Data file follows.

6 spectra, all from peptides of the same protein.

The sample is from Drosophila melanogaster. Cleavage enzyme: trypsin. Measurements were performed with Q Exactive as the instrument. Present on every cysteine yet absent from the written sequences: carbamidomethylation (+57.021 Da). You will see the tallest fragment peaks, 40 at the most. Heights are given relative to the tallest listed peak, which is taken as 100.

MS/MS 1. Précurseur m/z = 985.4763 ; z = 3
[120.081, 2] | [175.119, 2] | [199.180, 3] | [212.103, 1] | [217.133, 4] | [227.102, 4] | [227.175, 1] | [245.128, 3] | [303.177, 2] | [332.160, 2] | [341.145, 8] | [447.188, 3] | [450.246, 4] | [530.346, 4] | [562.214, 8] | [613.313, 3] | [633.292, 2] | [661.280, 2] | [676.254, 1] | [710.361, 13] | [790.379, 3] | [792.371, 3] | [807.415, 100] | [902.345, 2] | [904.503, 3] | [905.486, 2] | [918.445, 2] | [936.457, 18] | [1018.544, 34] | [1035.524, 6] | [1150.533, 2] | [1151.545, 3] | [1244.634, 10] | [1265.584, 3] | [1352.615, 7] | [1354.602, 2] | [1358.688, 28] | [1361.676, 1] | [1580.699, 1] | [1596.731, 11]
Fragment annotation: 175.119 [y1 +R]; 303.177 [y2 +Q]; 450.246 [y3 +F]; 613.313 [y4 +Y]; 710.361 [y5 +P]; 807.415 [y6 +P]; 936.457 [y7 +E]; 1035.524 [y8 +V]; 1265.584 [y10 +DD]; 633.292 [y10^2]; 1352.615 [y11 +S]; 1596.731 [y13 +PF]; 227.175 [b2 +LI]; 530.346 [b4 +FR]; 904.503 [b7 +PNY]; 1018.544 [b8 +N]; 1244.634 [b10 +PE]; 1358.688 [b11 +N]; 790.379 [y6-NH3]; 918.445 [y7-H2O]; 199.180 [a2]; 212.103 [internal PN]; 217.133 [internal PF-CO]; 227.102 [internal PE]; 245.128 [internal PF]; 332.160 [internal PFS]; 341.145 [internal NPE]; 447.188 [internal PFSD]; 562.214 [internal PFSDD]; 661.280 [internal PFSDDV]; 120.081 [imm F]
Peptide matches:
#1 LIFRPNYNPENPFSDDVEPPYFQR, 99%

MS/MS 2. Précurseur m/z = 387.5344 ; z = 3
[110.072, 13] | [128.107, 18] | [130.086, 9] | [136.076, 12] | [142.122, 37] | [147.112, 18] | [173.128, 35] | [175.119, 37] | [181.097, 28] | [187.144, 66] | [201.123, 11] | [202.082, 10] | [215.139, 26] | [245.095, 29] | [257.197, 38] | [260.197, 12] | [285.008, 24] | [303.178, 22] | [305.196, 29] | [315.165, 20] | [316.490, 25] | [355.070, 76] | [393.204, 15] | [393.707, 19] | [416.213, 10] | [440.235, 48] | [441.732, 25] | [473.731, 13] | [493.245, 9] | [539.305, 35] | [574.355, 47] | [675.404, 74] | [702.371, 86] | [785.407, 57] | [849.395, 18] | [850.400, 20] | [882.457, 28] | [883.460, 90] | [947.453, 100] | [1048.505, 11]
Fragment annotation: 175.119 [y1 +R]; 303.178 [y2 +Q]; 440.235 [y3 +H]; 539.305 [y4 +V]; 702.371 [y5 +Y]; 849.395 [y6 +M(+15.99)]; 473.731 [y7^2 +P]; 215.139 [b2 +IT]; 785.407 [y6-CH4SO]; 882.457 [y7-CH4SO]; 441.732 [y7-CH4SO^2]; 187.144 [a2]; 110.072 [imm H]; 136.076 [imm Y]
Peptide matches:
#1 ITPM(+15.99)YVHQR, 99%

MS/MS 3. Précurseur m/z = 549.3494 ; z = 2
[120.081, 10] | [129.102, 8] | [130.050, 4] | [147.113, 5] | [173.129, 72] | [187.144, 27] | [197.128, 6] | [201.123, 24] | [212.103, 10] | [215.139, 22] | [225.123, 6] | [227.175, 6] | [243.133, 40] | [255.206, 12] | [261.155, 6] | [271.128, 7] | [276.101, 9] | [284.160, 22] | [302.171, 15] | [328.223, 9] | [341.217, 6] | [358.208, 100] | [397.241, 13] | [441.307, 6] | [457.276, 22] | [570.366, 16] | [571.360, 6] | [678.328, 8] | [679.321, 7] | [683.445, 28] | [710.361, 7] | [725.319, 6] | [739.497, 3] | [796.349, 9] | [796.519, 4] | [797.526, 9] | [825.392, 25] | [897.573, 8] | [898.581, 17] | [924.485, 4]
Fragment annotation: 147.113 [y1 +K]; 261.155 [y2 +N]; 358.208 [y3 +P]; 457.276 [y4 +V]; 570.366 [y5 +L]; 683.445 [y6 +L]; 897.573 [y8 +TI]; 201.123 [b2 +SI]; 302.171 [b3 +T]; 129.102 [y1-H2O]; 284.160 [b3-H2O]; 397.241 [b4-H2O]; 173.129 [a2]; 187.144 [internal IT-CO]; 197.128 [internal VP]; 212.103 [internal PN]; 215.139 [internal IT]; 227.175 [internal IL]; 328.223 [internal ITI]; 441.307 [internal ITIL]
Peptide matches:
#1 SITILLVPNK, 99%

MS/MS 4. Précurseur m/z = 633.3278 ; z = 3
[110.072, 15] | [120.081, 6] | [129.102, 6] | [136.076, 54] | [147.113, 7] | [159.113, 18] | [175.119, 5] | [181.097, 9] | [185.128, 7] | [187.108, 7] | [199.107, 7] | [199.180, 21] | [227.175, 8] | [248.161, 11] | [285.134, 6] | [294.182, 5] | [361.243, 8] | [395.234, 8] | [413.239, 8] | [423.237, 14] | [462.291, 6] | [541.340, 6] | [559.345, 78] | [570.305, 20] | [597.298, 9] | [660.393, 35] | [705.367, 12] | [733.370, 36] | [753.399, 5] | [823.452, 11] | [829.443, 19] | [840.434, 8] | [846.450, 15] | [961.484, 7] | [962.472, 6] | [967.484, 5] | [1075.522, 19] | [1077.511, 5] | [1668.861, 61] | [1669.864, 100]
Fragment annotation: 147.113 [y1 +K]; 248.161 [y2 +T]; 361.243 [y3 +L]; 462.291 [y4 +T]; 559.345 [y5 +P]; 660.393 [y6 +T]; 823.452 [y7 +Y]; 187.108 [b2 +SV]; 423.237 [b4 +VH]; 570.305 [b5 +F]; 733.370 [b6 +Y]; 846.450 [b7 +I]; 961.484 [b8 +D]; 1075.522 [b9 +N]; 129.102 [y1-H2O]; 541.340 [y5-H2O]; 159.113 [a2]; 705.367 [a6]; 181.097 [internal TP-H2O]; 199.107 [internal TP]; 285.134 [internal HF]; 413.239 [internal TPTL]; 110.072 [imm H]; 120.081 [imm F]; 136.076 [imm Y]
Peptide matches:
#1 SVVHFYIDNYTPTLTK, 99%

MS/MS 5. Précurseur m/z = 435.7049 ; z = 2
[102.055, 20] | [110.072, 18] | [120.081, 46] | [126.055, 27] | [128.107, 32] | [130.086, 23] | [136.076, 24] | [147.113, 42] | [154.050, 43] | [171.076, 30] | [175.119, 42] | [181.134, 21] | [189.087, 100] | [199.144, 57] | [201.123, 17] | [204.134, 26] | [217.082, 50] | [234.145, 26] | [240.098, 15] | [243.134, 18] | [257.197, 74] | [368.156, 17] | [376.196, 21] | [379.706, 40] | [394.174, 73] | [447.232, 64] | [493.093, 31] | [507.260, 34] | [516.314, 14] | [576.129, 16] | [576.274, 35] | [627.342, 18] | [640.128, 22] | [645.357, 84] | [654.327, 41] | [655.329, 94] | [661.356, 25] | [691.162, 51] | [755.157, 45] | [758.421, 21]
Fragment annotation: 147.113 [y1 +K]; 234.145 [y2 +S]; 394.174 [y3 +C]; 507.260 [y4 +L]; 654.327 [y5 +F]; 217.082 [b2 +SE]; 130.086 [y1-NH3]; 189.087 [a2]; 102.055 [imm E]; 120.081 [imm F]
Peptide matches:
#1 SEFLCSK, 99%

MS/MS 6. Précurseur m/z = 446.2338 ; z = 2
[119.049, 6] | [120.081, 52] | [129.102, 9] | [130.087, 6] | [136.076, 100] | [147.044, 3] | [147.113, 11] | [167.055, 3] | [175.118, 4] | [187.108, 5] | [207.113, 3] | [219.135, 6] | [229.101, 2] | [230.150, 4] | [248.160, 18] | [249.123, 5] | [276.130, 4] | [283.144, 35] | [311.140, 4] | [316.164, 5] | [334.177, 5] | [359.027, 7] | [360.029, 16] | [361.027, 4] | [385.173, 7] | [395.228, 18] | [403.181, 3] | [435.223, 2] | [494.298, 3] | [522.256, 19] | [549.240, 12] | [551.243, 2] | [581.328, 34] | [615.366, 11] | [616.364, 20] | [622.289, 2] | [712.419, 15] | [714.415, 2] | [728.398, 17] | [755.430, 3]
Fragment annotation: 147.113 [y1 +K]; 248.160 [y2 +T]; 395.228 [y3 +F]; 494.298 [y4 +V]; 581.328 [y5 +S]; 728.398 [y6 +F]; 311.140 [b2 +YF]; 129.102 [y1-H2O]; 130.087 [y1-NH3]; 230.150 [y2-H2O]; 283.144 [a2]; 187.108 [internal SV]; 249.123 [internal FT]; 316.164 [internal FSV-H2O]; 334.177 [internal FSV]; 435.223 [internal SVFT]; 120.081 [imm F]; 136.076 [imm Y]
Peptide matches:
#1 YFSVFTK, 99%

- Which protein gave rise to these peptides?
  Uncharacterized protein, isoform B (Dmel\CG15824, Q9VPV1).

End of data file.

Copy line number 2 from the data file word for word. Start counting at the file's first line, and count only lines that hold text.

The sample is from Drosophila melanogaster. Cleavage enzyme: trypsin. Measurements were performed with Q Exactive as the instrument. Present on every cysteine yet absent from the written sequences: carbamidomethylation (+57.021 Da). You will see the tallest fragment peaks, 40 at the most. Heights are given relative to the tallest listed peak, which is taken as 100.